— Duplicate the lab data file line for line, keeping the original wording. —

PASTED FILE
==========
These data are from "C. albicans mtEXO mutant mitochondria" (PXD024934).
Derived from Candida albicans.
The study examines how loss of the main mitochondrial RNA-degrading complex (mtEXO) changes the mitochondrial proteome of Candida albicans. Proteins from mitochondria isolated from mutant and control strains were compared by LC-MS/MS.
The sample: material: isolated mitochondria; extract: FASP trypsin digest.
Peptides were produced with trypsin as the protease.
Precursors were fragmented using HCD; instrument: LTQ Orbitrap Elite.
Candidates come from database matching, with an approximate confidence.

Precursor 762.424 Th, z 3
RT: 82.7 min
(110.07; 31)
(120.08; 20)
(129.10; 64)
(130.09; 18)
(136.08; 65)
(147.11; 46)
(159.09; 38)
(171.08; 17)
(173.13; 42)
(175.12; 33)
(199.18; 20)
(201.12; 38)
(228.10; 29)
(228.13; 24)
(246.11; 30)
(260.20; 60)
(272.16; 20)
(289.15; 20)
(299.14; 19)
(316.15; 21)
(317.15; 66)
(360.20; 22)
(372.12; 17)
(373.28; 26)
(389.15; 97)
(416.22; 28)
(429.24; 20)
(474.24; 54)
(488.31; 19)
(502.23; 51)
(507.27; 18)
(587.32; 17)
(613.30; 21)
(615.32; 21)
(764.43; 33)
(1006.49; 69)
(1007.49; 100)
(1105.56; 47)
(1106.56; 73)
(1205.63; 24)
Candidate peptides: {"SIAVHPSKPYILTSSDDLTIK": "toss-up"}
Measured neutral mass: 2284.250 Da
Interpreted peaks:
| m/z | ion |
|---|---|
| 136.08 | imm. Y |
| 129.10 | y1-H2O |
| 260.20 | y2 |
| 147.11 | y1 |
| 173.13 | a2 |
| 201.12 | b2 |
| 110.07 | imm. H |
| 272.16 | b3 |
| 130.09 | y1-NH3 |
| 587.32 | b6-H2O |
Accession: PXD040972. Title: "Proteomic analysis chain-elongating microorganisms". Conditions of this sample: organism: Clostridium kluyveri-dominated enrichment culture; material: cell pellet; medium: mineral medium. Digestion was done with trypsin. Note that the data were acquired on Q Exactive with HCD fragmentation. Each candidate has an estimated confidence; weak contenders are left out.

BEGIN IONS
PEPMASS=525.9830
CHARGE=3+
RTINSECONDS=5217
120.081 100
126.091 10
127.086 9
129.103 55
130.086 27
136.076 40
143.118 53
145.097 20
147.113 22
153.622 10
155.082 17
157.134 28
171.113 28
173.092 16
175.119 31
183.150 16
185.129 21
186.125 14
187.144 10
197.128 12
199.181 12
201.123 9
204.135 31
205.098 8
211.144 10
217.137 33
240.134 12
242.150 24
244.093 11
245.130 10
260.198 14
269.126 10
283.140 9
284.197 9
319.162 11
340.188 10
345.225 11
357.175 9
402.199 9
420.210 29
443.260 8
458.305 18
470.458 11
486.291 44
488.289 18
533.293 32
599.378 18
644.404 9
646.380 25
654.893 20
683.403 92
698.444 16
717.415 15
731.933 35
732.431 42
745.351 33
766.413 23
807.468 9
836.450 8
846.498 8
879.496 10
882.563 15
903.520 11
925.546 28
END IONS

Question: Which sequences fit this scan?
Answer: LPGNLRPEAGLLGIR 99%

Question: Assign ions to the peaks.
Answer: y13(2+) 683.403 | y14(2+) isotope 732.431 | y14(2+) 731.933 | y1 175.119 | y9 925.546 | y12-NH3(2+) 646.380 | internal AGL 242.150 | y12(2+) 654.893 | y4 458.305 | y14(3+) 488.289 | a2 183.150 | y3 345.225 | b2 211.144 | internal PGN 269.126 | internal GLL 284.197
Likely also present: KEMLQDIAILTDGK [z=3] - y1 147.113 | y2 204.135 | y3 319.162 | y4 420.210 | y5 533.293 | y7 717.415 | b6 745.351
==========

These data are from "C. albicans mtEXO mutant mitochondria" (PXD024934).
Derived from Candida albicans.
The study examines how loss of the main mitochondrial RNA-degrading complex (mtEXO) changes the mitochondrial proteome of Candida albicans. Proteins from mitochondria isolated from mutant and control strains were compared by LC-MS/MS.
The sample: material: isolated mitochondria; extract: FASP trypsin digest.
Peptides were produced with trypsin as the protease.
Precursors were fragmented using HCD; instrument: LTQ Orbitrap Elite.
Candidates come from database matching, with an approximate confidence.

Precursor 762.424 Th, z 3
RT: 82.7 min
(110.07; 31)
(120.08; 20)
(129.10; 64)
(130.09; 18)
(136.08; 65)
(147.11; 46)
(159.09; 38)
(171.08; 17)
(173.13; 42)
(175.12; 33)
(199.18; 20)
(201.12; 38)
(228.10; 29)
(228.13; 24)
(246.11; 30)
(260.20; 60)
(272.16; 20)
(289.15; 20)
(299.14; 19)
(316.15; 21)
(317.15; 66)
(360.20; 22)
(372.12; 17)
(373.28; 26)
(389.15; 97)
(416.22; 28)
(429.24; 20)
(474.24; 54)
(488.31; 19)
(502.23; 51)
(507.27; 18)
(587.32; 17)
(613.30; 21)
(615.32; 21)
(764.43; 33)
(1006.49; 69)
(1007.49; 100)
(1105.56; 47)
(1106.56; 73)
(1205.63; 24)
Candidate peptides: {"SIAVHPSKPYILTSSDDLTIK": "toss-up"}
Measured neutral mass: 2284.250 Da
Interpreted peaks:
| m/z | ion |
|---|---|
| 136.08 | imm. Y |
| 129.10 | y1-H2O |
| 260.20 | y2 |
| 147.11 | y1 |
| 173.13 | a2 |
| 201.12 | b2 |
| 110.07 | imm. H |
| 272.16 | b3 |
| 130.09 | y1-NH3 |
| 587.32 | b6-H2O |
Accession: PXD040972. Title: "Proteomic analysis chain-elongating microorganisms". Conditions of this sample: organism: Clostridium kluyveri-dominated enrichment culture; material: cell pellet; medium: mineral medium. Digestion was done with trypsin. Note that the data were acquired on Q Exactive with HCD fragmentation. Each candidate has an estimated confidence; weak contenders are left out.

BEGIN IONS
PEPMASS=525.9830
CHARGE=3+
RTINSECONDS=5217
120.081 100
126.091 10
127.086 9
129.103 55
130.086 27
136.076 40
143.118 53
145.097 20
147.113 22
153.622 10
155.082 17
157.134 28
171.113 28
173.092 16
175.119 31
183.150 16
185.129 21
186.125 14
187.144 10
197.128 12
199.181 12
201.123 9
204.135 31
205.098 8
211.144 10
217.137 33
240.134 12
242.150 24
244.093 11
245.130 10
260.198 14
269.126 10
283.140 9
284.197 9
319.162 11
340.188 10
345.225 11
357.175 9
402.199 9
420.210 29
443.260 8
458.305 18
470.458 11
486.291 44
488.289 18
533.293 32
599.378 18
644.404 9
646.380 25
654.893 20
683.403 92
698.444 16
717.415 15
731.933 35
732.431 42
745.351 33
766.413 23
807.468 9
836.450 8
846.498 8
879.496 10
882.563 15
903.520 11
925.546 28
END IONS

Question: Which sequences fit this scan?
Answer: LPGNLRPEAGLLGIR 99%

Question: Assign ions to the peaks.
Answer: y13(2+) 683.403 | y14(2+) isotope 732.431 | y14(2+) 731.933 | y1 175.119 | y9 925.546 | y12-NH3(2+) 646.380 | internal AGL 242.150 | y12(2+) 654.893 | y4 458.305 | y14(3+) 488.289 | a2 183.150 | y3 345.225 | b2 211.144 | internal PGN 269.126 | internal GLL 284.197
Likely also present: KEMLQDIAILTDGK [z=3] - y1 147.113 | y2 204.135 | y3 319.162 | y4 420.210 | y5 533.293 | y7 717.415 | b6 745.351